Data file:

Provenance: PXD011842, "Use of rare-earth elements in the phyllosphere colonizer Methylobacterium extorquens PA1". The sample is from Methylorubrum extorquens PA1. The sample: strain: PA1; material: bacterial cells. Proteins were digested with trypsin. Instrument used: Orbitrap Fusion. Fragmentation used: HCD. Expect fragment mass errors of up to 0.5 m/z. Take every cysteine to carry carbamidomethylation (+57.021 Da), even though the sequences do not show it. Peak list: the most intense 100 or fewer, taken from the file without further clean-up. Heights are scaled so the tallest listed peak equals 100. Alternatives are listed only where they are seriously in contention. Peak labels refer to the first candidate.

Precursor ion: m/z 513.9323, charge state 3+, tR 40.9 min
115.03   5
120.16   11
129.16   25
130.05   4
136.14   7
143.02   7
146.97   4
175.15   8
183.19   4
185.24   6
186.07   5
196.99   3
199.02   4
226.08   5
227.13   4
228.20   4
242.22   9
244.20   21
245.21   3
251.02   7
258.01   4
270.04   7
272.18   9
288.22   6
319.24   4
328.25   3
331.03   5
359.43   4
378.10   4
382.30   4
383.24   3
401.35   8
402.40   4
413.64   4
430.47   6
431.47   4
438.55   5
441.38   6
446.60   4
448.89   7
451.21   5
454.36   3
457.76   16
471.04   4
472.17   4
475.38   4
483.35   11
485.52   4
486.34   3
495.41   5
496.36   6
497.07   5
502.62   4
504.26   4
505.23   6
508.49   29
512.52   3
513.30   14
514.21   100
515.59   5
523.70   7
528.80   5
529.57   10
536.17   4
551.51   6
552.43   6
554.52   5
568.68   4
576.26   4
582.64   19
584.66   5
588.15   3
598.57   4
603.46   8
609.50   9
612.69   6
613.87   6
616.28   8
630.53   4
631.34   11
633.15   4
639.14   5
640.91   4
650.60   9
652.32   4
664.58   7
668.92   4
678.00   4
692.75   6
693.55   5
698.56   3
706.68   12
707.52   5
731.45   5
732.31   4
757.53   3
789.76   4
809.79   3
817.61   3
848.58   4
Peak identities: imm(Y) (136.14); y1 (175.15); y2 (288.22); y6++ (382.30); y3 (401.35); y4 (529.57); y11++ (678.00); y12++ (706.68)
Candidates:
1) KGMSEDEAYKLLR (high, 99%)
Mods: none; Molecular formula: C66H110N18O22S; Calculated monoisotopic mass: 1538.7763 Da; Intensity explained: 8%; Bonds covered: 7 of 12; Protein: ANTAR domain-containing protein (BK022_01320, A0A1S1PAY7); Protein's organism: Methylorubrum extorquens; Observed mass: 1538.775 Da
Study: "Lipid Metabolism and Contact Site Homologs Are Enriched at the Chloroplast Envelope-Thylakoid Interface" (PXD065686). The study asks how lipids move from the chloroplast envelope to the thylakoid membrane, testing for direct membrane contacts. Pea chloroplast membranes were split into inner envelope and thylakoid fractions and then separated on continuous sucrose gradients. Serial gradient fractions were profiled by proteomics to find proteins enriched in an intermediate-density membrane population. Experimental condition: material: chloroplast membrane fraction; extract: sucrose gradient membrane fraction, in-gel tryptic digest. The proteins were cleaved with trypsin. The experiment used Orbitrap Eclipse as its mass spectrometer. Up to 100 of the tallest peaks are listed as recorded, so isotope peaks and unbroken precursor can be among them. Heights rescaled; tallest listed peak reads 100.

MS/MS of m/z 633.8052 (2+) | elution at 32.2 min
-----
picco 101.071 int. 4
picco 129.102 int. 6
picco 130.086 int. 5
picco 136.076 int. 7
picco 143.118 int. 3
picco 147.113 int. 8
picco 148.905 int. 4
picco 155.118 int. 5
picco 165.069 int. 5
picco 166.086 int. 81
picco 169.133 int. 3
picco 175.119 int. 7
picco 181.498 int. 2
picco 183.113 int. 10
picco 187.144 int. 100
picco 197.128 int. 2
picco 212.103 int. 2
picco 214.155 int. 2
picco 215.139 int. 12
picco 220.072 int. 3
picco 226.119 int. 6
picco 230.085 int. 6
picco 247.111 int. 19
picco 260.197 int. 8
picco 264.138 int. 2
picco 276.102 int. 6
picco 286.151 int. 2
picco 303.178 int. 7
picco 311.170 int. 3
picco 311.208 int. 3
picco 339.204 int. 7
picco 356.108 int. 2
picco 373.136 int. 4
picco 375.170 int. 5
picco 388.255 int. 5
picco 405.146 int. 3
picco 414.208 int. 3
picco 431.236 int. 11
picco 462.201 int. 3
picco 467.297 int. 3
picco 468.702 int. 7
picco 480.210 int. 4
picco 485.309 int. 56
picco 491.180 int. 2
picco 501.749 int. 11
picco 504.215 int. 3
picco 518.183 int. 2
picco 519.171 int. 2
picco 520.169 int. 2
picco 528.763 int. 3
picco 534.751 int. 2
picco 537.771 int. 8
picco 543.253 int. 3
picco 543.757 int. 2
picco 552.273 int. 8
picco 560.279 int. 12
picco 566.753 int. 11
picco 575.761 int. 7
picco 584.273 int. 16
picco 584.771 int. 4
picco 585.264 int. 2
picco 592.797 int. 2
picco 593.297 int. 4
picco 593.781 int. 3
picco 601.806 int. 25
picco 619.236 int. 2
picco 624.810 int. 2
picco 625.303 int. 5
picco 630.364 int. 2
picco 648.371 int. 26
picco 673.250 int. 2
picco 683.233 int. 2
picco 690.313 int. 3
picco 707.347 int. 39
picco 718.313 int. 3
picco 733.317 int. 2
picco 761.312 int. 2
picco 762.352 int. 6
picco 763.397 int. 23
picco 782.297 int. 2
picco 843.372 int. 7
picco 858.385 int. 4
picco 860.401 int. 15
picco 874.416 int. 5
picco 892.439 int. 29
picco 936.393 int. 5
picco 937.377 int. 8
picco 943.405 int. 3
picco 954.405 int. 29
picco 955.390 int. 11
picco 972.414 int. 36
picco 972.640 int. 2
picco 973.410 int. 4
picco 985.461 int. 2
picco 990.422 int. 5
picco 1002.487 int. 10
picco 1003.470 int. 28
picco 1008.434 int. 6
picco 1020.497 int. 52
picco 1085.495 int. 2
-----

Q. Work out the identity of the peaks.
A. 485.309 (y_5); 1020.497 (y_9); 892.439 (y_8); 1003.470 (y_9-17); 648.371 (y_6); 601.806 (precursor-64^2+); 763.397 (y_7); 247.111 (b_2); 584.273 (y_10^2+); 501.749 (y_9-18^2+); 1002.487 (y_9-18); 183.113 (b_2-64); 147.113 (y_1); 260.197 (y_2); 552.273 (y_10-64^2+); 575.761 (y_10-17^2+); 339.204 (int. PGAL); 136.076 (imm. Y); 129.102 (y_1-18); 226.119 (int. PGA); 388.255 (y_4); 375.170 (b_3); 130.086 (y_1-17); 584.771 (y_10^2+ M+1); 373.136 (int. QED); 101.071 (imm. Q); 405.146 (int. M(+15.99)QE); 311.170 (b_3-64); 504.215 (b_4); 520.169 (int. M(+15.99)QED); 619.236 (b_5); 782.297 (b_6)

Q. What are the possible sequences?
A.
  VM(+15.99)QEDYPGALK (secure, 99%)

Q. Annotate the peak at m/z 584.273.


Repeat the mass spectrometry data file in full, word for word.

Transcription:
Provenance: PXD011842, "Use of rare-earth elements in the phyllosphere colonizer Methylobacterium extorquens PA1". The sample is from Methylorubrum extorquens PA1. The sample: strain: PA1; material: bacterial cells. Proteins were digested with trypsin. Instrument used: Orbitrap Fusion. Fragmentation used: HCD. Expect fragment mass errors of up to 0.5 m/z. Take every cysteine to carry carbamidomethylation (+57.021 Da), even though the sequences do not show it. Peak list: the most intense 100 or fewer, taken from the file without further clean-up. Heights are scaled so the tallest listed peak equals 100. Alternatives are listed only where they are seriously in contention. Peak labels refer to the first candidate.

Precursor ion: m/z 513.9323, charge state 3+, tR 40.9 min
115.03   5
120.16   11
129.16   25
130.05   4
136.14   7
143.02   7
146.97   4
175.15   8
183.19   4
185.24   6
186.07   5
196.99   3
199.02   4
226.08   5
227.13   4
228.20   4
242.22   9
244.20   21
245.21   3
251.02   7
258.01   4
270.04   7
272.18   9
288.22   6
319.24   4
328.25   3
331.03   5
359.43   4
378.10   4
382.30   4
383.24   3
401.35   8
402.40   4
413.64   4
430.47   6
431.47   4
438.55   5
441.38   6
446.60   4
448.89   7
451.21   5
454.36   3
457.76   16
471.04   4
472.17   4
475.38   4
483.35   11
485.52   4
486.34   3
495.41   5
496.36   6
497.07   5
502.62   4
504.26   4
505.23   6
508.49   29
512.52   3
513.30   14
514.21   100
515.59   5
523.70   7
528.80   5
529.57   10
536.17   4
551.51   6
552.43   6
554.52   5
568.68   4
576.26   4
582.64   19
584.66   5
588.15   3
598.57   4
603.46   8
609.50   9
612.69   6
613.87   6
616.28   8
630.53   4
631.34   11
633.15   4
639.14   5
640.91   4
650.60   9
652.32   4
664.58   7
668.92   4
678.00   4
692.75   6
693.55   5
698.56   3
706.68   12
707.52   5
731.45   5
732.31   4
757.53   3
789.76   4
809.79   3
817.61   3
848.58   4
Peak identities: imm(Y) (136.14); y1 (175.15); y2 (288.22); y6++ (382.30); y3 (401.35); y4 (529.57); y11++ (678.00); y12++ (706.68)
Candidates:
1) KGMSEDEAYKLLR (high, 99%)
Mods: none; Molecular formula: C66H110N18O22S; Calculated monoisotopic mass: 1538.7763 Da; Intensity explained: 8%; Bonds covered: 7 of 12; Protein: ANTAR domain-containing protein (BK022_01320, A0A1S1PAY7); Protein's organism: Methylorubrum extorquens; Observed mass: 1538.775 Da
Study: "Lipid Metabolism and Contact Site Homologs Are Enriched at the Chloroplast Envelope-Thylakoid Interface" (PXD065686). The study asks how lipids move from the chloroplast envelope to the thylakoid membrane, testing for direct membrane contacts. Pea chloroplast membranes were split into inner envelope and thylakoid fractions and then separated on continuous sucrose gradients. Serial gradient fractions were profiled by proteomics to find proteins enriched in an intermediate-density membrane population. Experimental condition: material: chloroplast membrane fraction; extract: sucrose gradient membrane fraction, in-gel tryptic digest. The proteins were cleaved with trypsin. The experiment used Orbitrap Eclipse as its mass spectrometer. Up to 100 of the tallest peaks are listed as recorded, so isotope peaks and unbroken precursor can be among them. Heights rescaled; tallest listed peak reads 100.

MS/MS of m/z 633.8052 (2+) | elution at 32.2 min
-----
picco 101.071 int. 4
picco 129.102 int. 6
picco 130.086 int. 5
picco 136.076 int. 7
picco 143.118 int. 3
picco 147.113 int. 8
picco 148.905 int. 4
picco 155.118 int. 5
picco 165.069 int. 5
picco 166.086 int. 81
picco 169.133 int. 3
picco 175.119 int. 7
picco 181.498 int. 2
picco 183.113 int. 10
picco 187.144 int. 100
picco 197.128 int. 2
picco 212.103 int. 2
picco 214.155 int. 2
picco 215.139 int. 12
picco 220.072 int. 3
picco 226.119 int. 6
picco 230.085 int. 6
picco 247.111 int. 19
picco 260.197 int. 8
picco 264.138 int. 2
picco 276.102 int. 6
picco 286.151 int. 2
picco 303.178 int. 7
picco 311.170 int. 3
picco 311.208 int. 3
picco 339.204 int. 7
picco 356.108 int. 2
picco 373.136 int. 4
picco 375.170 int. 5
picco 388.255 int. 5
picco 405.146 int. 3
picco 414.208 int. 3
picco 431.236 int. 11
picco 462.201 int. 3
picco 467.297 int. 3
picco 468.702 int. 7
picco 480.210 int. 4
picco 485.309 int. 56
picco 491.180 int. 2
picco 501.749 int. 11
picco 504.215 int. 3
picco 518.183 int. 2
picco 519.171 int. 2
picco 520.169 int. 2
picco 528.763 int. 3
picco 534.751 int. 2
picco 537.771 int. 8
picco 543.253 int. 3
picco 543.757 int. 2
picco 552.273 int. 8
picco 560.279 int. 12
picco 566.753 int. 11
picco 575.761 int. 7
picco 584.273 int. 16
picco 584.771 int. 4
picco 585.264 int. 2
picco 592.797 int. 2
picco 593.297 int. 4
picco 593.781 int. 3
picco 601.806 int. 25
picco 619.236 int. 2
picco 624.810 int. 2
picco 625.303 int. 5
picco 630.364 int. 2
picco 648.371 int. 26
picco 673.250 int. 2
picco 683.233 int. 2
picco 690.313 int. 3
picco 707.347 int. 39
picco 718.313 int. 3
picco 733.317 int. 2
picco 761.312 int. 2
picco 762.352 int. 6
picco 763.397 int. 23
picco 782.297 int. 2
picco 843.372 int. 7
picco 858.385 int. 4
picco 860.401 int. 15
picco 874.416 int. 5
picco 892.439 int. 29
picco 936.393 int. 5
picco 937.377 int. 8
picco 943.405 int. 3
picco 954.405 int. 29
picco 955.390 int. 11
picco 972.414 int. 36
picco 972.640 int. 2
picco 973.410 int. 4
picco 985.461 int. 2
picco 990.422 int. 5
picco 1002.487 int. 10
picco 1003.470 int. 28
picco 1008.434 int. 6
picco 1020.497 int. 52
picco 1085.495 int. 2
-----

Q. Work out the identity of the peaks.
A. 485.309 (y_5); 1020.497 (y_9); 892.439 (y_8); 1003.470 (y_9-17); 648.371 (y_6); 601.806 (precursor-64^2+); 763.397 (y_7); 247.111 (b_2); 584.273 (y_10^2+); 501.749 (y_9-18^2+); 1002.487 (y_9-18); 183.113 (b_2-64); 147.113 (y_1); 260.197 (y_2); 552.273 (y_10-64^2+); 575.761 (y_10-17^2+); 339.204 (int. PGAL); 136.076 (imm. Y); 129.102 (y_1-18); 226.119 (int. PGA); 388.255 (y_4); 375.170 (b_3); 130.086 (y_1-17); 584.771 (y_10^2+ M+1); 373.136 (int. QED); 101.071 (imm. Q); 405.146 (int. M(+15.99)QE); 311.170 (b_3-64); 504.215 (b_4); 520.169 (int. M(+15.99)QED); 619.236 (b_5); 782.297 (b_6)

Q. What are the possible sequences?
A.
  VM(+15.99)QEDYPGALK (secure, 99%)

Q. Annotate the peak at m/z 584.273.